Mei, who tended to treat any advice of non-Chinese origin with much scepticism, sniffed suspiciously when told the video featured a renowned child specialist from the United States but nonetheless sat down to watch. My spouse found that after a few minutes she moved away from her seat next to him to the far end of the room. Assuming she had made the move out of deference to their difference in status, he hastened to assure her. “Please don’t feel awkward,” he said. “You are very welcome to sit next to me.

“Oh, I know,” came the reply. “It’s just that your feet smell.”

Dealing with colic

The term “colic” we discovered is really a description of a certain kind of behaviour — more than three hours of crying for more than three days a week for more than three weeks in a row in an otherwise healthy baby — rather than a physical ailment. Doctors variously advised us to burp the baby regularly, swaddle him tightly and massage his tummy but invariably ended with the sobering conclusion that it was most likely we would just have to wait it out- most children mysteriously stopped crying by the end of three months.

Auntie Mei was totally baffled when we tried explaining “colic” to her as it had been explained to us. “In China there is no such thing,” was her response. In China, we were to discover, much was different. For example there was no difference between the word for “burp” and “hiccup”. Both were simply called “da ge.” We tried asking Auntie Mei how the Chinese could tell the two apart in the absence of different words to describe them. “But they’re the same thing,” she replied firmly. “Hiccups are just more intense than a burp.” It was all a bit confusing since this statement went something like “Da ge are just more intense than da ge.”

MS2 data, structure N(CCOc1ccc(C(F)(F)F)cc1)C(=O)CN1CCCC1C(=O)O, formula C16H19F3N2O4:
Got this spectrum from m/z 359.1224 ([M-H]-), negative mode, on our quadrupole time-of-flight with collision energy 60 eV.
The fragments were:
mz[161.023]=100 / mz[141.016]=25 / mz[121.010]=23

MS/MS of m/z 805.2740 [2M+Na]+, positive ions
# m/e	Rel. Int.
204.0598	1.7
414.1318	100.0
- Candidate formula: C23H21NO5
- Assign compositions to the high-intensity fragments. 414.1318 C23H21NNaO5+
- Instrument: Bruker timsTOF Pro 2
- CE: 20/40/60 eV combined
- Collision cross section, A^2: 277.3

The dark tunnel of colic was lit with many moments of humour. At one point my husband and I found ourselves at three in the morning, he jiggling the baby like a jelly fish in a baby carrier while I followed him manically waving a rattle.

But the funny side was often difficult to see. For weeks nothing seemed to help soothe Ishaan during a colic-episode. Then one day, frustrated with all my attempts to calm the baby having come to naught I decided to blast some music over his screams to drown out his crying and lift my mood. I happened to play an old Bob Marley CD.

“Wai yai yai; wai yai yai yai,” the refrain for “Buffalo Soldier” sounded too much like a baby crying for comfort, when suddenly I noticed something. The baby was not crying. He was smiling. In that minute I wept. My baby was finally happy thanks to Bob Marley. He might be colicky but at least he had great taste in music.

Musical solution

I filled the house with music. We danced to dire straits, swayed to Bach and stamped through flamenco. Even Auntie Mei, at first sceptical at this thoroughly non-Chinese solution to the problem, came around and one day I caught her doing the twist, baby clasped to the hip, Chubby Checker belting out a number in the background.

And so here I am — falling in love with my baby a little more every day as we dance our way through colic. He is my wonderful audience of one. I sing to him while we pirouette and all my bathroom singer fantasies are realised. He would take my voice over Pavarotti’s. It’s a giddy complement.

It’s still a bit of a shock to have so completely lost my former life, but then I remind myself that my writings may have a far larger audience but none so devoted as my little one. Gradually I find myself in a place of stillness and peace of mind. That is of course until the next time baby goes “Waaaaah.” But even for a fleeting while, its good place to be.